CHICAGO - The lights are going down from the Great Pyramids to the
Acropolis to the Eiffel Tower, as more than 2,800 municipalities in 84
countries plan Saturday to mark the second worldwide Earth Hour.

 

 

McDonald's will even soften the yellow glow from
some Golden Arches as part of the time zone-by-time zone plan to dim
nonessential lights between 8:30 p.m. and 9:30 p.m. to highlight global
climate change.

 

 

"Earth Hour makes a powerful statement that the
world is going to solve this problem," said Carter Roberts, chief
executive of the World Wildlife Fund, which sponsors Earth Hour.
"Everyone is realizing the enormous effect that climate change will
have on them."

 

Seven times more municipalities have signed on since
last year's Earth Hour, which drew participation from 400 cities after
Sydney, Australia held a solo event in 2007. Interest has spiked ahead
of planned negotiations on a new global warming treaty in Copenhagen,
Denmark this December. The last global accord, the Kyoto Protocol, is
set to expire in 2012.

UN Secretary-General Ban Ki-moon encouraged the
convention to reach a fair and effective climate change agreement and
promoted Earth Hour participation in a video posted this month on the
event's YouTube channel.


"Earth Hour is a way for the citizens of the world to send a clear message," Ban said. "They want action on climate change."

Other videos have been posted by celebrities such as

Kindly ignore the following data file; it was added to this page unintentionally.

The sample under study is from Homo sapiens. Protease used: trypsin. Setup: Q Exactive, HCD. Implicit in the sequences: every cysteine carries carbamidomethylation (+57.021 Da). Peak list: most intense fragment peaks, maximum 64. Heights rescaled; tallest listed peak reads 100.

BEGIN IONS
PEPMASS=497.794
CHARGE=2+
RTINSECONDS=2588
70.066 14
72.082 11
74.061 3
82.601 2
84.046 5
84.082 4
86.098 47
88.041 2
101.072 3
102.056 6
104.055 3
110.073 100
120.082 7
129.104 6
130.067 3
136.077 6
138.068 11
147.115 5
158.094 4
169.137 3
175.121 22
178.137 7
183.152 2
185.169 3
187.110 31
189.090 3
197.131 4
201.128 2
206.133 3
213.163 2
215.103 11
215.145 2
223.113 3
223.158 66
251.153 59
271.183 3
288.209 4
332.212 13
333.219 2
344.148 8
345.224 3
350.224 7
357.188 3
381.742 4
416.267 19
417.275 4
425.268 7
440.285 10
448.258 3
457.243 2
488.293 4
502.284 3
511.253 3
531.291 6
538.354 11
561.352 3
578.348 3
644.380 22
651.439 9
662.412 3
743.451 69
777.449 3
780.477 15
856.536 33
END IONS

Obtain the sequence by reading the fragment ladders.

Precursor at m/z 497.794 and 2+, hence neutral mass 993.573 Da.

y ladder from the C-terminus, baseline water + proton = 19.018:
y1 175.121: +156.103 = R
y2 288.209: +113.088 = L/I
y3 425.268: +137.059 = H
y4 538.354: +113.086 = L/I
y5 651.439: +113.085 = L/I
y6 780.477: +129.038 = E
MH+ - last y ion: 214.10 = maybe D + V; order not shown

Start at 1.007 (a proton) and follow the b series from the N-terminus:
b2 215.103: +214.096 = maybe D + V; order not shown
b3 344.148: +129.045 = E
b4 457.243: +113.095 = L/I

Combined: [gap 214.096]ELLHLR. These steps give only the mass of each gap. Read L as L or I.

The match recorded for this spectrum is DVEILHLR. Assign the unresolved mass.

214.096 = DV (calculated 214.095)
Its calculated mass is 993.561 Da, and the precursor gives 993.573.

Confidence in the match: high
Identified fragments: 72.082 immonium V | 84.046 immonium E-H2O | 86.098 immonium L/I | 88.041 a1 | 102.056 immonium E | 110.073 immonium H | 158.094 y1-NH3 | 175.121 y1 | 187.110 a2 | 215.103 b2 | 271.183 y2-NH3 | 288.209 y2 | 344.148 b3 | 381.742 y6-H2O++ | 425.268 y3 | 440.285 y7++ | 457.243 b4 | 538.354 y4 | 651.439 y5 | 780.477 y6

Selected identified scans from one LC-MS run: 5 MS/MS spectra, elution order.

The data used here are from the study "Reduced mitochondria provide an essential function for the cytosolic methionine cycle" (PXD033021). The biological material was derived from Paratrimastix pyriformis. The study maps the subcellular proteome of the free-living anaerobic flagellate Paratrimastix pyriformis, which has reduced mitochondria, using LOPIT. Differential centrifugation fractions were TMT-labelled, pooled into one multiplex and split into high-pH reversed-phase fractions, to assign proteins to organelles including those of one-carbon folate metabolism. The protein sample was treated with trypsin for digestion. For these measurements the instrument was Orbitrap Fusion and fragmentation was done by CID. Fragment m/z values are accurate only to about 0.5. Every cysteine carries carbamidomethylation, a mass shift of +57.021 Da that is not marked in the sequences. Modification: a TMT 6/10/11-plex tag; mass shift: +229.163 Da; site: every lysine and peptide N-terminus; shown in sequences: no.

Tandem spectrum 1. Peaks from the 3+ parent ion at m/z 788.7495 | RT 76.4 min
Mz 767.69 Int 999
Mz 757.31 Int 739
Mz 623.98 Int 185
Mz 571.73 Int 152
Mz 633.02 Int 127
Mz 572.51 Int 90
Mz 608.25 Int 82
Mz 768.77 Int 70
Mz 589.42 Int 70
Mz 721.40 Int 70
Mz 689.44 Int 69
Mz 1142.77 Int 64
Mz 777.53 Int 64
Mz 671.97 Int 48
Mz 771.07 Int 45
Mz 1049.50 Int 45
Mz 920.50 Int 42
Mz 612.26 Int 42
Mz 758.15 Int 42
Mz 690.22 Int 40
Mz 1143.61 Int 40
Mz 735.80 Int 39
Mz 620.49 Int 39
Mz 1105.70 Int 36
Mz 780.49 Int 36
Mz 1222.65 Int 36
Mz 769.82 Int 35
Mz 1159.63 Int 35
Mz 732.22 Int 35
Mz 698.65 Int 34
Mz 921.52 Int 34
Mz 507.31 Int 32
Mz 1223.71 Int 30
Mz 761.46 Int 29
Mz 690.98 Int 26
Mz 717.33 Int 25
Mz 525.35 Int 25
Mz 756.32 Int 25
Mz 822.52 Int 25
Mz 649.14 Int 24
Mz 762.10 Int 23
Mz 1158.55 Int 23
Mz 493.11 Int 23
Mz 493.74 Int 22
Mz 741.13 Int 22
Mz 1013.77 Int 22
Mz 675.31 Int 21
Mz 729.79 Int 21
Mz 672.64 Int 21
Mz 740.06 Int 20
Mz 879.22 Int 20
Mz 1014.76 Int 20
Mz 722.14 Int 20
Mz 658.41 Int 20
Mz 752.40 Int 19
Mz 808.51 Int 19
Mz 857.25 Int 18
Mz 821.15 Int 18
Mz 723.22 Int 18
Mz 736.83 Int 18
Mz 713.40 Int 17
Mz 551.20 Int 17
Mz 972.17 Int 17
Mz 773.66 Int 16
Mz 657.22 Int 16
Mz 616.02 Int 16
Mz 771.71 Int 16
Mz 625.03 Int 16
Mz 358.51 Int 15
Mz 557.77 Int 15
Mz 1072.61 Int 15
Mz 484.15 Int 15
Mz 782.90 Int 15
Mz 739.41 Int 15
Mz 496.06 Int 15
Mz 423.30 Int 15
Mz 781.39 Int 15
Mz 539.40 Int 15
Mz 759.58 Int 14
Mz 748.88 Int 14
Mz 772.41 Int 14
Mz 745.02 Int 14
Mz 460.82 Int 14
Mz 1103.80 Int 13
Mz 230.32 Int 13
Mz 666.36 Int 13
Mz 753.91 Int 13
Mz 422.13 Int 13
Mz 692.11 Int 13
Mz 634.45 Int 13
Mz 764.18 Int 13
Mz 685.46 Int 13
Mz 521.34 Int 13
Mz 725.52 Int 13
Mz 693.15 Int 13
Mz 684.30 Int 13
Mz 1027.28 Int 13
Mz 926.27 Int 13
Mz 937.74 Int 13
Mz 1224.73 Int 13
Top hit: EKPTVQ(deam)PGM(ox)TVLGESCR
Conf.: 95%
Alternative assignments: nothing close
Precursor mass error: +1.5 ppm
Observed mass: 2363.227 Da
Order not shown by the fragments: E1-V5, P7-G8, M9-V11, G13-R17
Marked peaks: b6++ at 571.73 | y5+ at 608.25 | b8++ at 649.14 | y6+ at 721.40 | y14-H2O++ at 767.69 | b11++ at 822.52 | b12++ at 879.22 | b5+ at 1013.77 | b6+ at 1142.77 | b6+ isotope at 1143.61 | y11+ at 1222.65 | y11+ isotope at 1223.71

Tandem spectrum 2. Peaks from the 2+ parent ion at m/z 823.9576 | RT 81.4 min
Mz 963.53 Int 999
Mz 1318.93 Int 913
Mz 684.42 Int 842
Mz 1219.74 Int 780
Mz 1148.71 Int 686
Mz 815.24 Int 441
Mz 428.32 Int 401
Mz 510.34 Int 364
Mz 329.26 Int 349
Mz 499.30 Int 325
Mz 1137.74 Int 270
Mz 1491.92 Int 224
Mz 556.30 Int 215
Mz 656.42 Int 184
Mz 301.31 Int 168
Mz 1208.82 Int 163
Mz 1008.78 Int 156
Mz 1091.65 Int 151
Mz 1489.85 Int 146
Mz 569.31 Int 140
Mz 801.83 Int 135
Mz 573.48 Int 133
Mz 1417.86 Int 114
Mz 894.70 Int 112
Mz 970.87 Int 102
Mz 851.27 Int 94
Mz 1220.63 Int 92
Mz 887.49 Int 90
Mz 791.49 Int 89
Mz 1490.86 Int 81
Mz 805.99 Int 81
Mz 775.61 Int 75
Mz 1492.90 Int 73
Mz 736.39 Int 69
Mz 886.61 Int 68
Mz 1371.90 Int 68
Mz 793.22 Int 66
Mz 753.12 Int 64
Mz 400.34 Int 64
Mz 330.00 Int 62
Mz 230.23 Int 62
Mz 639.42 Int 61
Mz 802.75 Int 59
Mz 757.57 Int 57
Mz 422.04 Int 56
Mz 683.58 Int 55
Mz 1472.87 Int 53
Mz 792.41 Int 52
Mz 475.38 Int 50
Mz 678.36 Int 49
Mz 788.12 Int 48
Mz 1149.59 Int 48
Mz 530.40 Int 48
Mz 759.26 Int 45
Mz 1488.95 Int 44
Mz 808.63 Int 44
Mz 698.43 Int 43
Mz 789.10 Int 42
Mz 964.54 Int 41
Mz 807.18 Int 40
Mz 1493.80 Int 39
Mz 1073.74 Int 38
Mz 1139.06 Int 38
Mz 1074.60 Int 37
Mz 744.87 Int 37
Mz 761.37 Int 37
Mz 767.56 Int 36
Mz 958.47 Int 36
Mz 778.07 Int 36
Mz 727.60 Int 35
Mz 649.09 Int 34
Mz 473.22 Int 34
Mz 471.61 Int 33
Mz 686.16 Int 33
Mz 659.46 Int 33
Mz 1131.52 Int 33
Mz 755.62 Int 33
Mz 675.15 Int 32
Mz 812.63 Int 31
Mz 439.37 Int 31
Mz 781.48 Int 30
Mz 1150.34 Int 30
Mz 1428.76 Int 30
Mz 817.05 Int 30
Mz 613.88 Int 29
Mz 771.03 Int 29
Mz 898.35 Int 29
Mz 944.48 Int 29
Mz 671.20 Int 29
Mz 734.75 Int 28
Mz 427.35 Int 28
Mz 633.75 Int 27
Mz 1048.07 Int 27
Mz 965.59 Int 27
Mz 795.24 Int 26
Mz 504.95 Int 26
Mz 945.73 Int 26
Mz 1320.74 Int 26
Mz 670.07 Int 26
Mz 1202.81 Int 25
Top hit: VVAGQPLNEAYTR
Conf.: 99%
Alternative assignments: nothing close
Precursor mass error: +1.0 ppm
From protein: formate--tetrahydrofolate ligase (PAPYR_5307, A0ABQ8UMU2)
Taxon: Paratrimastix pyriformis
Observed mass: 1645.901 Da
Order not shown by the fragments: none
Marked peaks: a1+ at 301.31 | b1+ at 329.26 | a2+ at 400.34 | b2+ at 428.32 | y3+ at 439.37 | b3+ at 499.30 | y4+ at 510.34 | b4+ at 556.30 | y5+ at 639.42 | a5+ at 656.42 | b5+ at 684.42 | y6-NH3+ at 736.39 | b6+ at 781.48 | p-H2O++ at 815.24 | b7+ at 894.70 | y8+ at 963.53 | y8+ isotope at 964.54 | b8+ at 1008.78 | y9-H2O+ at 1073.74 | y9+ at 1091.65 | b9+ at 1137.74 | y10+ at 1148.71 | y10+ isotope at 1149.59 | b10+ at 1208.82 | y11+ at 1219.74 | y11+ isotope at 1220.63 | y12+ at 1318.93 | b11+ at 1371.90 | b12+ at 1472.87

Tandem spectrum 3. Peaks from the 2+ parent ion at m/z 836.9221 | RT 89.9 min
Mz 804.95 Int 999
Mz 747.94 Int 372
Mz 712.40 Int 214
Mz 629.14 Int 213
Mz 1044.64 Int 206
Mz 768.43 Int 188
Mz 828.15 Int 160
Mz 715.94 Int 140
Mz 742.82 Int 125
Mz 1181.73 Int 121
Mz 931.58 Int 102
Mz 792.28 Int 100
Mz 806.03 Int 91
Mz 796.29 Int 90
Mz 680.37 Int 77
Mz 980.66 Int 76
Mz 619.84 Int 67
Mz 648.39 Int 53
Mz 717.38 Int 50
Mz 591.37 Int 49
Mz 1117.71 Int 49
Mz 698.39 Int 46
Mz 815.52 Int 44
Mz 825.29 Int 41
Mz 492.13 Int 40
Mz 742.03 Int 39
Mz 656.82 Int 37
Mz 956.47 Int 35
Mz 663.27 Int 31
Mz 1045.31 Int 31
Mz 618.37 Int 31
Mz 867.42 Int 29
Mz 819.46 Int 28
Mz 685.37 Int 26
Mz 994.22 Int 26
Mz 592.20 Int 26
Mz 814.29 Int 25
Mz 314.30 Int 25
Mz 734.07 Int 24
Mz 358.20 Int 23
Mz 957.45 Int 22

rocker Pete Wentz and actor Kevin Bacon and WWF has offered Earth Hour
iPhone applications. Search engine Yahoo! says there's been a 344 per
cent increase in "Earth Hour" searches this February and March compared
with last year.

New studies increasingly highlight the ongoing
effects of climate change, said Richard Moss, a member of the Nobel
Peace Prize-winning Intergovernmental Panel on Climate Change and WWF's
climate change vice president.

"We have satellites and we have ships out at sea and
we have monitoring stations set up on buoys in the ocean," Moss said.
"We monitor all kinds of things people wouldn't even think about. The
scientific research is showing in all kinds of ways that the climate
crisis is worsening."


But not everyone agrees and at least one counter-protest is planned for Saturday.

Suburban Philadelphia ice cream shop owner Bob
Gerenser, 56, believes global warming is based on faulty science and
calls Earth Hour "nonsense."

The resident of New Hope, Pa., and owner of
Gerenser's Exotic Ice Cream planned to illuminate his store with extra
theatrical lighting.

"I'm going to get everyone I know in my
neighbourhood to turn on every light they possibly can to waste as much
electricity as possible to underline the absurdity of this action ...
by being absurd," he said.

Earth Hour 2009 has garnered support from global
corporations, nonprofit groups, schools, scientists and celebrities -
including Oscar-winning actress Cate Blanchett and the Archbishop
Desmond Tutu.

McDonald's Corp. plans to dim its arches at 500
locations around the U.S. Midwest. The Marriott, Ritz-Carlton and
Fairmont hotel chains and Coca-Cola Co. also plan to participate.

Among the efforts in Chicago, 50,000 light bulbs at
tourist hotspot Navy Pier will dim and 24 spotlights that shine on
Sears Tower's twin spires will go dark.

"We're the most visible building in the city," said
Angela Burnett, a Sears Tower property manager. "Turning off the lights
for one hour on a Saturday night shows our commitment to
sustainability."

"It goes way beyond turning off the lights," said
Roberts of the WWF. "The message we want people to take away is that it
is within our power to solve this problem. People can take positive
constructive actions."